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Maryland's National Register Properties

Photo credit: Betty Bird, 02/1999
Hotel Kernan
Inventory No.: B-2250
Date Listed: 9/3/1999
Location: 306-312 W. Franklin Street, Baltimore, Baltimore City
Category: Building
Period/Date of Construction: 1903; 1912; 1932
Architect/Builder: Architects: J.D. Allen Co.; Builder: D.W. & G.H. Thomas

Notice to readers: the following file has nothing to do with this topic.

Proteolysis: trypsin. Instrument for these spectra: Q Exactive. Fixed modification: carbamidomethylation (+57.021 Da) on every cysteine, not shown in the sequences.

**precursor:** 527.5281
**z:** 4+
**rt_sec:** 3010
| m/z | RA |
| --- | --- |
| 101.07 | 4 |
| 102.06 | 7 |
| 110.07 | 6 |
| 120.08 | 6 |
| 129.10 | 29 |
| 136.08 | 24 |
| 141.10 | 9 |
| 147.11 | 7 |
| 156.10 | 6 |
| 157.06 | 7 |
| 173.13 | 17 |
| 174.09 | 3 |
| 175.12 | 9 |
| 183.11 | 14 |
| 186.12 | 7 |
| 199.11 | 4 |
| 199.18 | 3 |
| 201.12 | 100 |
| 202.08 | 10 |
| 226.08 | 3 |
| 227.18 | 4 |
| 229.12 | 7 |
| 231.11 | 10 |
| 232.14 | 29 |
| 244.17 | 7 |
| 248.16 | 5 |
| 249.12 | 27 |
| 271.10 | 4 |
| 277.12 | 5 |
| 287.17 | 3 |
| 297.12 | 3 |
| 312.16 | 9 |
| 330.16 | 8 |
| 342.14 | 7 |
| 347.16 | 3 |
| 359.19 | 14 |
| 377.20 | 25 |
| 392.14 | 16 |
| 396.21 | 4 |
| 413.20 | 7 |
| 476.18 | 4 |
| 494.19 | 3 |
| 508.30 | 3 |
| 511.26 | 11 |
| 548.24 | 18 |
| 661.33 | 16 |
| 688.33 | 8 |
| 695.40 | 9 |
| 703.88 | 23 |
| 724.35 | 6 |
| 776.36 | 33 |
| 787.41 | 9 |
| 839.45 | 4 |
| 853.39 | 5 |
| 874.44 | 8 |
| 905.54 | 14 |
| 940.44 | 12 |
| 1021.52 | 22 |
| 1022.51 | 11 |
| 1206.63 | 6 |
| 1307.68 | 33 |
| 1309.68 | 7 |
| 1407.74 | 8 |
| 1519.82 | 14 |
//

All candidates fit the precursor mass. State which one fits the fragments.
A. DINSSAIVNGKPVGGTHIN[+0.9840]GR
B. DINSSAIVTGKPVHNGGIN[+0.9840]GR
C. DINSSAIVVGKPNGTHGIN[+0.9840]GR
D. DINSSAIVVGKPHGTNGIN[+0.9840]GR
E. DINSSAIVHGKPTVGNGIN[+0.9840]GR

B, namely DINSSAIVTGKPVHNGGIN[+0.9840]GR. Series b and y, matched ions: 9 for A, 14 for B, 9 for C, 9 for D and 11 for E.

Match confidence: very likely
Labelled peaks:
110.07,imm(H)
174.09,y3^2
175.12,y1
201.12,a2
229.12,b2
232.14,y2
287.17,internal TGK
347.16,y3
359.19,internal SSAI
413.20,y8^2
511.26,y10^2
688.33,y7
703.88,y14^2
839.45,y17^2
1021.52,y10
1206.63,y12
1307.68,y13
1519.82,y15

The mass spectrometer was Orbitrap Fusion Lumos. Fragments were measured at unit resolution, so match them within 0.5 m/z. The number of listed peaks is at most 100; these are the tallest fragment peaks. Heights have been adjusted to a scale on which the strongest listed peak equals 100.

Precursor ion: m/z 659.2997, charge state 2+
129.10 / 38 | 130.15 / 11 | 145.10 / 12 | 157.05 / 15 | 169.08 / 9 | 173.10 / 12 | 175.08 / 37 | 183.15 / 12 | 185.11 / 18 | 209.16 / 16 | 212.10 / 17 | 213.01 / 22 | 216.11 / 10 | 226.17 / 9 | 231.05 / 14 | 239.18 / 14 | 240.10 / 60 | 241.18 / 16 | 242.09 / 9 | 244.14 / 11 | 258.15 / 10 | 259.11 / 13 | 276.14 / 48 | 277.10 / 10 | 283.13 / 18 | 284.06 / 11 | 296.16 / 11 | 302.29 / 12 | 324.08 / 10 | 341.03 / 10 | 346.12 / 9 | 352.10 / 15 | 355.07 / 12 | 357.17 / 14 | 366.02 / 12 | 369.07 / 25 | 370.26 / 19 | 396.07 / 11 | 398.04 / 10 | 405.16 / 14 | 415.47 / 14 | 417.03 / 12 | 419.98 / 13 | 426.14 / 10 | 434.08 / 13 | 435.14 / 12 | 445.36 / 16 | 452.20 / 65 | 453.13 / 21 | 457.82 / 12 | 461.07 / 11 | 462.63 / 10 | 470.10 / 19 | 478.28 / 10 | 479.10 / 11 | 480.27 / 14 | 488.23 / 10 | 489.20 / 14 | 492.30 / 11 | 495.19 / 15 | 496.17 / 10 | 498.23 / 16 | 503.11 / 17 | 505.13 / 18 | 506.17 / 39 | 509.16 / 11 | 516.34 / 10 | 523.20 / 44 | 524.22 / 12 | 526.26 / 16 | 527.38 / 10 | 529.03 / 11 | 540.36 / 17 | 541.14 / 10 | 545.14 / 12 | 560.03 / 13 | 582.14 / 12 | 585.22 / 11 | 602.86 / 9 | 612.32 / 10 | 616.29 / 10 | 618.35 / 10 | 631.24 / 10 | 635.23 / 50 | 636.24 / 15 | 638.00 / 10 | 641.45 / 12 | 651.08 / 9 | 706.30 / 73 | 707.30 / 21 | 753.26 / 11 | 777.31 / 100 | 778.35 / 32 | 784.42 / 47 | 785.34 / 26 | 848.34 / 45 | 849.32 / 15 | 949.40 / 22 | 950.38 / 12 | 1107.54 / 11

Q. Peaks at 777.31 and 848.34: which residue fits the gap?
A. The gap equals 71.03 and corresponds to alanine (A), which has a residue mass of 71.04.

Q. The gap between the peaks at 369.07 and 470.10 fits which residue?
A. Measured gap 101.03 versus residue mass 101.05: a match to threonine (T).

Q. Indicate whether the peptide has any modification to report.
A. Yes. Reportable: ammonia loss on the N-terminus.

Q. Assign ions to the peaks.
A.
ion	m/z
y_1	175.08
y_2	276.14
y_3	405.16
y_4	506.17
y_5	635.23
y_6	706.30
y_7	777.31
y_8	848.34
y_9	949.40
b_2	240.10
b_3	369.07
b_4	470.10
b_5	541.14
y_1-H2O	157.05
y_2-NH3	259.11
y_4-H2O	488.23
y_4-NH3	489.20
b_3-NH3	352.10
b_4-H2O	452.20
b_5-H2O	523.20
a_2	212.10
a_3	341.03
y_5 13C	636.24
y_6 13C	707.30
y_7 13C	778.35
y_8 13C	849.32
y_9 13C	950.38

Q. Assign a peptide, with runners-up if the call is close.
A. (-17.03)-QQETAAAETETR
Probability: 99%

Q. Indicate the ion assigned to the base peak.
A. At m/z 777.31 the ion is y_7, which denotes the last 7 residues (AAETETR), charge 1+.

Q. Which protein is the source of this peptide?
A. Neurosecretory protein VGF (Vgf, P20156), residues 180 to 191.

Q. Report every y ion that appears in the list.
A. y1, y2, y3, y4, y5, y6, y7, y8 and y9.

Description: The six story plus mansard, French Renaissance Revival-style Hotel Kernan is detailed in brick and terra cotta. The hotel, which faces south onto Franklin Street, is of steel and reinforced concrete construction and is U-shaped in plan. The principal (south) façade, the only detailed façade, is finished with a stone base, brick walls, and highly ornate terra cotta detailing. The interior plan of the building consists of public rooms to either side of a central entry on the ground floor and basement level, and hotel rooms disposed about a double-loaded U-shaped corridor on the upper floors. Significance: The Hotel Kernan, designed in 1903 by Philadelphia architect John Allen for theatrical impresario James Lawrence Kernan, originally comprised one of three elements of Kernan’s "Million Dollar Triple Enterprise." The other two components were the Auditorium Theater (now called Mayfair Theater, in severely deteriorated condition) and the Maryland Theater (demolished 1951). The one-story base of a recessed hyphen (now gone) that connected the Hotel Kernan with the Maryland Theater survives as a vestigial entrance, connected to the west end of the primary façade of the hotel. James Lawrence Kernan, a noted Baltimore philanthropist who founded the J.L. Kernan Hospital and Industrial School at Radnor Park, lived at the hotel until his death in 1912. The Kernan interests sold the hotel in the 1920s. The establishment, which was renamed the Congress Hotel in 1932, was owned and operated by the Firey family from 1938 to 1977. The building was altered in 1930 and again in the late 1940s and early 1950s, when owner Milton Firey undertook an extensive modernization campaign. By the 1970s, Kernan’s deluxe establishment had declined to a single-room-occupancy hotel. Although the building, which has been vacant since 1986, has been stripped of all its decorative metal exterior trim and much of its interior fixtures and furnishings, a considerable amount of the elaborate plaster detailing in the first floor public spaces as well as the renowned marble bar in the basement still remain. The Hotel Kernan is one of the few surviving examples of a property type for which Baltimore was once noted.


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